Definition of genitive in English:



  • Relating to or denoting a case of nouns and pronouns (and words in grammatical agreement with them) indicating possession or close association.

    • ‘Write in columns the nominative singular, genitive plural, gender, and meaning of: - operibus, principe, imperatori, genere, apro, nivem, vires, frondi, muri.’
    • ‘The nominal system distinguishes five cases: nominative, genitive, dative, accusative, and ablative; the genitive and dative endings are always the same.’
    • ‘The only noun inflexion preserved in Modern English is the possessive ending ‘s’ which is a survival of the common Germanic masculine singular genitive case ending.’
    • ‘Meanwhile the Malays and Chinese had managed to build impressive civilisations without so much as a past tense, let alone a subjunctive, or genitive plural.’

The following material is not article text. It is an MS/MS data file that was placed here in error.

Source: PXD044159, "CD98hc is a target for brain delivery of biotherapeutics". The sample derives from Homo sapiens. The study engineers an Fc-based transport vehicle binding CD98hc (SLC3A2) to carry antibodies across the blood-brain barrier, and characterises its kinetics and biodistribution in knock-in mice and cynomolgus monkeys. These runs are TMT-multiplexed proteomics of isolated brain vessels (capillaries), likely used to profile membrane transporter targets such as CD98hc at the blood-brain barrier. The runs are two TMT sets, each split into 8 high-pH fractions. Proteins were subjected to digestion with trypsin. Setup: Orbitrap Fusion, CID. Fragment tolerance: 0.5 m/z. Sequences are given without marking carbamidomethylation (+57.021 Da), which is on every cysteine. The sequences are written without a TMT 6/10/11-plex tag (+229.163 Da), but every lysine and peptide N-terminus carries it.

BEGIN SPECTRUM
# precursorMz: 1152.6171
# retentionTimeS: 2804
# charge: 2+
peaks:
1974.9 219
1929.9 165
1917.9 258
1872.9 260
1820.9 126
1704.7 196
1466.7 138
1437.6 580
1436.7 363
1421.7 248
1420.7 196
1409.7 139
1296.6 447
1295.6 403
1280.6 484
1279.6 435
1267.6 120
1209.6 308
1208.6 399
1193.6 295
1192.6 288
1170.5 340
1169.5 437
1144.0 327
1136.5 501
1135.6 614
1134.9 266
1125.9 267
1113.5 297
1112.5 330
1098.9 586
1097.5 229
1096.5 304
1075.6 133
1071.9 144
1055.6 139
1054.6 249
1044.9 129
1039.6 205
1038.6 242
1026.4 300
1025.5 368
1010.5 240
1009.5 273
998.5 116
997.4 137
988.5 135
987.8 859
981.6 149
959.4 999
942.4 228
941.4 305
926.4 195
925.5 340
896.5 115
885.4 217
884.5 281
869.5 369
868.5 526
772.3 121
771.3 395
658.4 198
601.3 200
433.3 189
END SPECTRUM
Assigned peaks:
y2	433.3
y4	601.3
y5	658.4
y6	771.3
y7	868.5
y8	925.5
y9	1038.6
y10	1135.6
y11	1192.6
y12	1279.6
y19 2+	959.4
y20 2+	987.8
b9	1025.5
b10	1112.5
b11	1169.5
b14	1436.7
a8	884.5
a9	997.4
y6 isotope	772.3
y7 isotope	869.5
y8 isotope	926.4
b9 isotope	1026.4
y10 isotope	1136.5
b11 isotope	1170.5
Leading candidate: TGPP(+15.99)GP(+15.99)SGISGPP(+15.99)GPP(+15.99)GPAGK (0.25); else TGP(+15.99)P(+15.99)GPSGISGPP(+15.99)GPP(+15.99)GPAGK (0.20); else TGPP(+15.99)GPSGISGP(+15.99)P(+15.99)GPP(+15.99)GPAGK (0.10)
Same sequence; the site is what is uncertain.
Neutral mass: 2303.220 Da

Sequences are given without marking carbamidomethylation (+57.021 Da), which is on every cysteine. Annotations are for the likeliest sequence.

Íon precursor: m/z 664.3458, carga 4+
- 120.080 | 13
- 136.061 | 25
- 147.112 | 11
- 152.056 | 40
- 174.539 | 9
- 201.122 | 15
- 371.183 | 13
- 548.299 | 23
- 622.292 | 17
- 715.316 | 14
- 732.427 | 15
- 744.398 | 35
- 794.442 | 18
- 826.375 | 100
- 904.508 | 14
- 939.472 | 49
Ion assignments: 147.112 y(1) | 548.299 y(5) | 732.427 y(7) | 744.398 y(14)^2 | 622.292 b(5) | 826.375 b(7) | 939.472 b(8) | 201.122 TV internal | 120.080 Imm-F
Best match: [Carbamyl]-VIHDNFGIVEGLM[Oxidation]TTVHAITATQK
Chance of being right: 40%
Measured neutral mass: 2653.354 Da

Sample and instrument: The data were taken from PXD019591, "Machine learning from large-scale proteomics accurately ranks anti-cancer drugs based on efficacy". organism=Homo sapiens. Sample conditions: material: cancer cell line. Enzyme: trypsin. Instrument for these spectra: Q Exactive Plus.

• ‘Since every regular noun has a genitive form, every trademark that has the form of a singular noun has a genitive form too.’


  • 1A word in the genitive case.

    • ‘Attributive genitives are linked to the nouns they qualify by a system of connective particles.’
    • ‘In phrases, adjectives and genitives generally precede nouns: micel fld ‘a great flood;’ Westseaxna cyning ‘king of the West Saxons.’’
    1. 1.1The genitive case.
      • ‘Surnames were frequently created out of the Latin genitive of some ancestor's given name.’
      • ‘As students of the language may recall, German has four cases - nominative, genitive, dative, and accusative - which see words change in order to explain their relationship to each other.’
      • ‘Why do some verbs take the genitive, not the accusative?’
      • ‘The genitive also expresses possession: ‘whose house is this?’’
      • ‘Such instances are common in Arabic and one finds many examples in which an accusative of state occurs from a governed noun in the genitive.’


Late Middle English: from Old French genitif, -ive or Latin genitivus (casus) (case) of production or origin, from gignere beget.